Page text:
According to the Centers for Disease Control and Prevention, a staggering number of Americans are living with arthritis, a painful swelling of the joints that can shorten a lifespan by 10-15 years and in severe cases cause paralysis. “In the United States, 24% of all adults, or 58.5 million people, have arthritis. It is a leading cause of work disability, with annual costs for medical care and lost earnings of $303.5 billion,” the CDC states. Eat This, Not That! Health spoke with Dr. Alexander Van Der Ven, orthopedic surgeon at Baptist Health’s Miami Orthopedics & Sports Medicine Institute who explained signs of arthritis and important information to know about the disease. Read on—and to ensure your health and the health of others, don’t miss these Sure Signs You’ve Already Had COVID.
Dr. Van Der Ven says, “Arthritis in general is broken down into two traditional types, including primary osteoarthritis, which is a breakdown of the surface cartilage of the joints, known as the hyaline cartilage. The other types of arthritis are inflammatory arthritis such as rheumatoid or psoriatic arthritis. There is also post-traumatic arthritis that occurs in individuals who have had an injury such as a major injury, a broken bone, or a malalignment, which can cause a secondary type of arthritis.”
“The origin of osteoarthritis is still poorly understood, however, we believe that the majority is genetic, meaning that it is in our DNA, but not necessarily hereditary,” Dr. Van Der Ven states. “We also believe there is an environmental component, such as injury or weight. We know that people who are considered obese have a higher risk of developing osteoarthritis, not only because of the physiologic weight but also because of the inflammation in their body. For example, individuals who are considered obese, tend to more frequently develop arthritis in their hands, because of the inflammation in their body, which aggravates their susceptibility to the disease. In summary, we think arthritis is 60% genetic and 30% environmental.
There is one type of arthritis that has been associated with pathogens, and that is Lyme disease. However, that is not osteoarthritis, but a form of arthritis that is caused by the bacteria that causes Lyme disease and stimulates what we think is an auto-immune response to the joint.”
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Dr. Van Der Ven explains, “Early signs of arthritis in the hands can be weakness, sometimes clumsiness, or stiffness. People may also find that they need to warm up their hands in the morning for example, which is known as morning stiffness.”
According to Dr. Van Der Ven, “Other signs can be episodic discomfort or discomfort with prolonged use. Late signs can be major stiffness, pain at rest or pain that can interfere with sleep, and lack of functionality in the joint. However, people often don’t get to that point before they seek medical intervention. With arthritis in the lower extremities, like the legs, they will notice a limp or something we call startup pain, when they are sitting for a while and then they get up, they have to warm up that joint to feel comfortable walking. In the inflammatory types of arthritis, such as rheumatoid arthritis, people will experience a lot more swelling, constant pain, and discomfort. This will often occur in multiple joints, including the hip, knee, or shoulder. With psoriatic arthritis, people will experience specific types of rashes.”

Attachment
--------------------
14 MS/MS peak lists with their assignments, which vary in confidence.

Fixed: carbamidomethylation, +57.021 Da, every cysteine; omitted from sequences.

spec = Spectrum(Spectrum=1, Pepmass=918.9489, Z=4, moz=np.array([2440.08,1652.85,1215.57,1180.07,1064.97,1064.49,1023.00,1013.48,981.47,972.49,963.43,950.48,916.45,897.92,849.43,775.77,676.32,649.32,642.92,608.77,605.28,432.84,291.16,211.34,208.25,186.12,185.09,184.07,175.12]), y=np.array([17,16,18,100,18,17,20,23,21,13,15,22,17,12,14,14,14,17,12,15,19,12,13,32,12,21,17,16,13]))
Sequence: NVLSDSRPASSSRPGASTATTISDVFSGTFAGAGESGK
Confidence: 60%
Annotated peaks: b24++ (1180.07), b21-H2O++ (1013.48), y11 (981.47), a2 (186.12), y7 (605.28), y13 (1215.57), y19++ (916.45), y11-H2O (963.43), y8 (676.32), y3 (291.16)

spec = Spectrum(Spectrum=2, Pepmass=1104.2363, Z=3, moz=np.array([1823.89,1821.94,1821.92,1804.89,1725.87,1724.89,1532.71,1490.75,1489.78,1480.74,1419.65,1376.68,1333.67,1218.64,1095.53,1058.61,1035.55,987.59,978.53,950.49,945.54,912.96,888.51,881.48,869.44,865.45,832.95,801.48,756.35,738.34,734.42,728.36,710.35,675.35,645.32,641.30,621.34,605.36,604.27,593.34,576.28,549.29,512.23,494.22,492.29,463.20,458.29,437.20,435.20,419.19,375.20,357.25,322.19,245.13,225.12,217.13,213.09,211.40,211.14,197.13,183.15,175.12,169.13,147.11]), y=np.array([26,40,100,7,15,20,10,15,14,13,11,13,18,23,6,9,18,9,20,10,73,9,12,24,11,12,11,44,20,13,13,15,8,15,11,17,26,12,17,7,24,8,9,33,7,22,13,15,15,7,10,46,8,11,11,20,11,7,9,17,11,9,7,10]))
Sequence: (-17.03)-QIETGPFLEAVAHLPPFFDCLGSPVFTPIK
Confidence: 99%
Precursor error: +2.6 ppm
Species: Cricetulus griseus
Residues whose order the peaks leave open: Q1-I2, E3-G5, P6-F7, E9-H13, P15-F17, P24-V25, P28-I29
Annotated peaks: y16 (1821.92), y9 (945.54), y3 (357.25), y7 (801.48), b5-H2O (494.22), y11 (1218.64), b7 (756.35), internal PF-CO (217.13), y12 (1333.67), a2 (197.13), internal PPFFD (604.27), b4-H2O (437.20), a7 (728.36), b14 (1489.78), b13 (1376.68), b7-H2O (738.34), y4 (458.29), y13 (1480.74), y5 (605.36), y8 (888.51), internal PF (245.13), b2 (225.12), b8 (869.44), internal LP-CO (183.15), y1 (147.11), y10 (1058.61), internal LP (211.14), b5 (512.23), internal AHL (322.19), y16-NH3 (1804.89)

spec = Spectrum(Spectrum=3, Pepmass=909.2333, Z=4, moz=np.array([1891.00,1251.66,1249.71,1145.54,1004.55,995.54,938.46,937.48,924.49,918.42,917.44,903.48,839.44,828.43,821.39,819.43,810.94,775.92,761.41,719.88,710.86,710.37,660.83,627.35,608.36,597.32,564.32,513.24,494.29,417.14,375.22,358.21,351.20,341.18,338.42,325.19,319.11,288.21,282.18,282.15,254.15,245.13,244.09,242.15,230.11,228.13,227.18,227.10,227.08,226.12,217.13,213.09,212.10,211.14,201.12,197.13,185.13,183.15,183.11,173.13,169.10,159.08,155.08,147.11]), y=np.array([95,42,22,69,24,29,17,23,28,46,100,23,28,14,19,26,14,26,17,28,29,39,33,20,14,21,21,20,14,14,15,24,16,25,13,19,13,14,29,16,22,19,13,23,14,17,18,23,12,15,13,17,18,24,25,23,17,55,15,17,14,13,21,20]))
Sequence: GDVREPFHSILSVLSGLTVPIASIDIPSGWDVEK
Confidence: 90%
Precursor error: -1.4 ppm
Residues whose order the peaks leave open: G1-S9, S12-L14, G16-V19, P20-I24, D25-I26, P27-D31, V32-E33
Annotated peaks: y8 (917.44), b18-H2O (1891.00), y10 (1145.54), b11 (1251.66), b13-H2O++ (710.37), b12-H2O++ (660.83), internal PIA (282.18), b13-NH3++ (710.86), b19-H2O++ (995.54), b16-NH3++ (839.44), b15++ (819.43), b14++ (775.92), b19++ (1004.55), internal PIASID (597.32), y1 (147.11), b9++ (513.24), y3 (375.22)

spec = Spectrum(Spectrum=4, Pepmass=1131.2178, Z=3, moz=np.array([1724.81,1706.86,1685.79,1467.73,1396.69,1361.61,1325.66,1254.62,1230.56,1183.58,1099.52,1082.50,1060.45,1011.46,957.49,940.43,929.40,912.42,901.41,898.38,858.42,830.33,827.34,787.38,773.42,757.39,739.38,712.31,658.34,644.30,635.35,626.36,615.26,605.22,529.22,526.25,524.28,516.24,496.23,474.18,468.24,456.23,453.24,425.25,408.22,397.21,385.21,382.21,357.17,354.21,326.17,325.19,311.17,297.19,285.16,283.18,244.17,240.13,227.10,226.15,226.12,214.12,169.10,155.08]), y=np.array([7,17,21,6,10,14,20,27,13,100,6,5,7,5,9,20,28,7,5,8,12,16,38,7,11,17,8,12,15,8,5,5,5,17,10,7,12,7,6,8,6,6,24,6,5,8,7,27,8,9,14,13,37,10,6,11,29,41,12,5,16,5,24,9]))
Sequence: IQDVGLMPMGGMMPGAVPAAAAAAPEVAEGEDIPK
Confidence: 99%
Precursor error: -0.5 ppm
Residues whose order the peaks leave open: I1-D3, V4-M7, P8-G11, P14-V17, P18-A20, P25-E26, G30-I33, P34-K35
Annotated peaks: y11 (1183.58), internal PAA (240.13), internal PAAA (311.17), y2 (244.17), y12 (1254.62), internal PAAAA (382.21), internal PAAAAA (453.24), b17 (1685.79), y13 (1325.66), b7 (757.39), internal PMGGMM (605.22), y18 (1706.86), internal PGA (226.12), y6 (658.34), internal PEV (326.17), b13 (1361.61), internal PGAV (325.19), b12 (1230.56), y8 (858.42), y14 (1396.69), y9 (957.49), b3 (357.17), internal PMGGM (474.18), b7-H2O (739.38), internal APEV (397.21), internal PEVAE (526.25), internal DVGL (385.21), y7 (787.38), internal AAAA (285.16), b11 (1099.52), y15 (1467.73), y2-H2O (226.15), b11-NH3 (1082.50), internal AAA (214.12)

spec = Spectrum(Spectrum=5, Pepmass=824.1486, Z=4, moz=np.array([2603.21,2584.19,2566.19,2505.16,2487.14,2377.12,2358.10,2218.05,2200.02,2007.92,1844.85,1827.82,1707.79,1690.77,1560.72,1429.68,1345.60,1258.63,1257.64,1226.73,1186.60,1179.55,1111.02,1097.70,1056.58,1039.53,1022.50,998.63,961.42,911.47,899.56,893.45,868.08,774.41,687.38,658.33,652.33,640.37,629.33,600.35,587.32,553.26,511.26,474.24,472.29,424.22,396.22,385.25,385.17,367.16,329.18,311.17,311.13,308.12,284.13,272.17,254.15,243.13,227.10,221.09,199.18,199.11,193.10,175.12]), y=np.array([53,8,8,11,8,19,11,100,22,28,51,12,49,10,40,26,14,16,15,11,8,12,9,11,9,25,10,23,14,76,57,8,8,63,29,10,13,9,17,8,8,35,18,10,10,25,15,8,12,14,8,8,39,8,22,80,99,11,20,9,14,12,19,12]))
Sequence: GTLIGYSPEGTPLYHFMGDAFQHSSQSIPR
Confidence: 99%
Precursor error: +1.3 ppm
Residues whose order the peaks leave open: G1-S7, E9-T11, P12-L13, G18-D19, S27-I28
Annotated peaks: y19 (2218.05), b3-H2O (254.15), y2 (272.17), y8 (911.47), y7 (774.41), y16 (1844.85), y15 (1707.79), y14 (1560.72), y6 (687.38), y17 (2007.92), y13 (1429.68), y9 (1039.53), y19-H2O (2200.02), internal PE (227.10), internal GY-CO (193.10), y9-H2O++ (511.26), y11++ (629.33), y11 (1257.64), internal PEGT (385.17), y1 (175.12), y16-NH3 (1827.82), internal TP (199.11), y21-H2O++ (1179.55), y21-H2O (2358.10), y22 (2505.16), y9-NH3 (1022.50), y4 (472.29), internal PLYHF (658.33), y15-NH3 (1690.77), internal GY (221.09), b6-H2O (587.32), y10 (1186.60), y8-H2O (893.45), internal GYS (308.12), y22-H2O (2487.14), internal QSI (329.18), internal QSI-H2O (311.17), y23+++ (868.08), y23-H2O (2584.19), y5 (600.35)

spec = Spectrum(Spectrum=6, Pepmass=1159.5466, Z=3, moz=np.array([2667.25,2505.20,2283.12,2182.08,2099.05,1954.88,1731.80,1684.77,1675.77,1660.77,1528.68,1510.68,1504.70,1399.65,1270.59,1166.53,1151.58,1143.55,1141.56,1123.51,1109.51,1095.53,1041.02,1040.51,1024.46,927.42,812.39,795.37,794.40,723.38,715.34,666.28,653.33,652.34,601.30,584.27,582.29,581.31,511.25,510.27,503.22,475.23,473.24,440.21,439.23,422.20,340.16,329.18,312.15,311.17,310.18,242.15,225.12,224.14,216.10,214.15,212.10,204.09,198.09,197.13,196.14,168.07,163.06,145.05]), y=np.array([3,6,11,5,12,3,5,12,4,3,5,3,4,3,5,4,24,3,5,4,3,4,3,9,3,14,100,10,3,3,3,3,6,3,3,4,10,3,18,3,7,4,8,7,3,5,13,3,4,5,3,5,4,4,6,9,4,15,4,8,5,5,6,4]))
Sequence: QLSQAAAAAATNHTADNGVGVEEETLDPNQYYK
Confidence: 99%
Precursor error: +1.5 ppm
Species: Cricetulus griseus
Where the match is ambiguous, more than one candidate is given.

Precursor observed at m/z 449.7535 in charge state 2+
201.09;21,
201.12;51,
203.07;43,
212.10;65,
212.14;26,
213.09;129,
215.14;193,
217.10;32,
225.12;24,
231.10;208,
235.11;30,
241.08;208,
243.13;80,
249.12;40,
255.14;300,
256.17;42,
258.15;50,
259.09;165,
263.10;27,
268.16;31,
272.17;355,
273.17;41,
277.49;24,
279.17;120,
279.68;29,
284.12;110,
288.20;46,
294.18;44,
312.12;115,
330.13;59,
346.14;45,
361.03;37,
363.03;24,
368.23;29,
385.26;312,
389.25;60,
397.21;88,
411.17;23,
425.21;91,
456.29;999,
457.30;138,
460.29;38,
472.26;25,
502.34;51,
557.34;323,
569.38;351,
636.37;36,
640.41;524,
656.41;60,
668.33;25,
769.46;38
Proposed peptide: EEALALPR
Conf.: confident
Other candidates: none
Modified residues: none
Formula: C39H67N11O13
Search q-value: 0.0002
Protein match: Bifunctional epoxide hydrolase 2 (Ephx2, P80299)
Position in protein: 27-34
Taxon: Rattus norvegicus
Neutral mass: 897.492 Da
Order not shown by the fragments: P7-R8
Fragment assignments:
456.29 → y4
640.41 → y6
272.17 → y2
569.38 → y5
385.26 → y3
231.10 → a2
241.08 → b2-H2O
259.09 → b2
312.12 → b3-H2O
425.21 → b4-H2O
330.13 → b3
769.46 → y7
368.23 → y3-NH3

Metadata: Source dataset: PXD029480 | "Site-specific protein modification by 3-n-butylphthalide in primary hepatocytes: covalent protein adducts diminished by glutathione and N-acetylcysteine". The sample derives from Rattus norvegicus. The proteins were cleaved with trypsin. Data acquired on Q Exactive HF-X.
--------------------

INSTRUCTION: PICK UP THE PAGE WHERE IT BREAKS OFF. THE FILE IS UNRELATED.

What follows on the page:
Dr. Van Der Ven reminds us, “First and foremost, individuals need to get diagnosed by a clinician. The treatments we usually recommend are based on their diagnosis. For the majority of cases which are primary osteoarthritis, we emphasize a healthy and active lifestyle, and weight management or weight loss if needed. We also recommend that patients get involved in an injury prevention program with an athletic trainer or a physical therapist who can recommend exercises to manage arthritic flare-ups. We also sometimes recommend certain types of braces and we may opt for medication management, injections, and even surgery if needed.
The right type of movement and a variety of physical fitness activities is important to manage arthritis. People who do not use their joints at all will often experience more discomfort than people who use them in an appropriate manner.
There are alternative treatments, such as stem cell treatments, but those are still investigational and something to consider after trying the more traditional techniques.”
“In general, triggers are use-related,” Dr. Van Der Ven says. “It can be an overuse of a joint or an injury or trauma that aggravates the joint, such as a slip or a fall. Other triggers include inflammation, for example, when people are under stress or eating food that causes more inflammation in the body, then it can trigger an arthritic flare-up. Any foods that cause inflammation in the body, can make arthritis worse. In general, animal-based products, such as fish, chicken, or meat, are going to affect arthritis flare-ups more than plant-based foods. The most important thing to remember is that physical activity is important. Rest will not alleviate the pain.” And to protect your life and the lives of others, don’t visit any of these 35 Places You’re Most Likely to Catch COVID.